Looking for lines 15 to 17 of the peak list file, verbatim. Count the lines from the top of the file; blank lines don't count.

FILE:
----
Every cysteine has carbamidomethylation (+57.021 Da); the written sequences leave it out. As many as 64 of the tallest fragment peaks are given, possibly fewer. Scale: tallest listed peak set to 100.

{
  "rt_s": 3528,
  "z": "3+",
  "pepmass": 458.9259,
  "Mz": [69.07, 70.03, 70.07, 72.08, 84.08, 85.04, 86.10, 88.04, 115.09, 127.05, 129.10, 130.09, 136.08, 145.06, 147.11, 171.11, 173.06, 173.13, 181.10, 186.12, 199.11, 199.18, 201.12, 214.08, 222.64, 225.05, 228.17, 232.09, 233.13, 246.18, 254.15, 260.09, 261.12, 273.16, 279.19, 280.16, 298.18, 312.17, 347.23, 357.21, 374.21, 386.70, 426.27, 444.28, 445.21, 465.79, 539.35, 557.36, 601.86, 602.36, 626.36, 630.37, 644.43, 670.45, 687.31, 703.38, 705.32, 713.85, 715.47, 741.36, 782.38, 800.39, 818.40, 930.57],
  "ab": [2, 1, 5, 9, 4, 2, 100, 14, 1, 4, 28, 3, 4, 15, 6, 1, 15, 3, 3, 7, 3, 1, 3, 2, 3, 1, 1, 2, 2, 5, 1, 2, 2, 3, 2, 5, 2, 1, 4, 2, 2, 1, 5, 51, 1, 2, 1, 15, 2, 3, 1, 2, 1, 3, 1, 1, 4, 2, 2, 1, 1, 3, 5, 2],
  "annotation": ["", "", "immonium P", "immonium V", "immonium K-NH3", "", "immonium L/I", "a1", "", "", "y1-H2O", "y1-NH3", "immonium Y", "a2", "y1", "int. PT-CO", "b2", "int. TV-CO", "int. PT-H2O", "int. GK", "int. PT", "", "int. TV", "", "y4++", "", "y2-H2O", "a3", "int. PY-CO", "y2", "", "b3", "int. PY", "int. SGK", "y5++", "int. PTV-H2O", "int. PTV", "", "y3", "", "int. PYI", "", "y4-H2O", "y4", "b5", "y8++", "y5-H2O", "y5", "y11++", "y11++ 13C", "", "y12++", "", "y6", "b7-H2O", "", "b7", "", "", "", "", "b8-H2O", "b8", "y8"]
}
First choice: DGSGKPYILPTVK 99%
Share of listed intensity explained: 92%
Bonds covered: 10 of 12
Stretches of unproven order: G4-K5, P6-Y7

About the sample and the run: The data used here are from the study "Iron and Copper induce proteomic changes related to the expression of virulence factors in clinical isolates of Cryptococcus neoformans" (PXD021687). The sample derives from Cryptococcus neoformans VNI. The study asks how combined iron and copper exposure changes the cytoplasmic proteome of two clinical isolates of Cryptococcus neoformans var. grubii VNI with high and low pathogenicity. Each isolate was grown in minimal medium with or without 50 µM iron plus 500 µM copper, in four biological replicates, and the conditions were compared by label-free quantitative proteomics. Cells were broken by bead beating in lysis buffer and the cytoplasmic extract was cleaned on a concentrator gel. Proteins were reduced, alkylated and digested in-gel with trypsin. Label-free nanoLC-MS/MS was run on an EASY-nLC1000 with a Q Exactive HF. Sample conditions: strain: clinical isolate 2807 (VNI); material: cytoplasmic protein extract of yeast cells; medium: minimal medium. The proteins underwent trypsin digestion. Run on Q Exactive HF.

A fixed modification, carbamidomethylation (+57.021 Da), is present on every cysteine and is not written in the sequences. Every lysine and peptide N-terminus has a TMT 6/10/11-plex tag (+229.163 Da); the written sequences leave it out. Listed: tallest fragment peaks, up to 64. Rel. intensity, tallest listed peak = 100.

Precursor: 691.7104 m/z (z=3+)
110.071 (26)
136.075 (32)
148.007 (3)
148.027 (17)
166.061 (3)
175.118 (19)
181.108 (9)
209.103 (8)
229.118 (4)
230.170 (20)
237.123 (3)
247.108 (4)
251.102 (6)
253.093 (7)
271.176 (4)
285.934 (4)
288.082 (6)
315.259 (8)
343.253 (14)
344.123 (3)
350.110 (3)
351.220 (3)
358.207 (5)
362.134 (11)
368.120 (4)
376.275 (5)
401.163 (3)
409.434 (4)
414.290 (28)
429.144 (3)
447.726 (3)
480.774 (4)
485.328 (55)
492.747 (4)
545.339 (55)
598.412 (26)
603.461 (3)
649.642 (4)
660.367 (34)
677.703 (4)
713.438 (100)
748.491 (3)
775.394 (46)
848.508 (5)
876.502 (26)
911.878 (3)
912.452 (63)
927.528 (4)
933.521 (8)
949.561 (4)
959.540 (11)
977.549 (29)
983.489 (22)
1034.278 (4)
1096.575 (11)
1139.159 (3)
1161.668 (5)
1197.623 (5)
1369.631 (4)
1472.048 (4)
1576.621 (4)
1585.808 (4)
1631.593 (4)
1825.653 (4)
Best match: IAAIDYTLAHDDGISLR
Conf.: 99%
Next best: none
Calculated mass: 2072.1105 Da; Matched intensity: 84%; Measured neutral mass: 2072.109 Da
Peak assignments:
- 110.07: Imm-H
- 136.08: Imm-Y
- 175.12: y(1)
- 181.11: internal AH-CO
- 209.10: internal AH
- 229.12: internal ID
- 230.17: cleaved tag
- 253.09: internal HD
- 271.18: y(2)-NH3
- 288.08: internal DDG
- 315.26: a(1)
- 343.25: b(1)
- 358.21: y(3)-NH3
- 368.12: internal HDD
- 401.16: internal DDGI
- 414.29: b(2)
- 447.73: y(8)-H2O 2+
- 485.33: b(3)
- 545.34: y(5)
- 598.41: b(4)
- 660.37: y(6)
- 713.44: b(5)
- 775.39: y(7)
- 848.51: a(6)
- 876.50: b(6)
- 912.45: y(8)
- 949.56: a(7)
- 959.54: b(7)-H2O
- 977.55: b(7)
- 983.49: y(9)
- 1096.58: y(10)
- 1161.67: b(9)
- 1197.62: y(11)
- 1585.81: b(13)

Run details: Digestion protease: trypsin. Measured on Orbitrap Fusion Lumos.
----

A fixed modification, carbamidomethylation (+57.021 Da), is present on every cysteine and is not written in the sequences. Every lysine and peptide N-terminus has a TMT 6/10/11-plex tag (+229.163 Da); the written sequences leave it out. Listed: tallest fragment peaks, up to 64. Rel. intensity, tallest listed peak = 100.

Precursor: 691.7104 m/z (z=3+)
110.071 (26)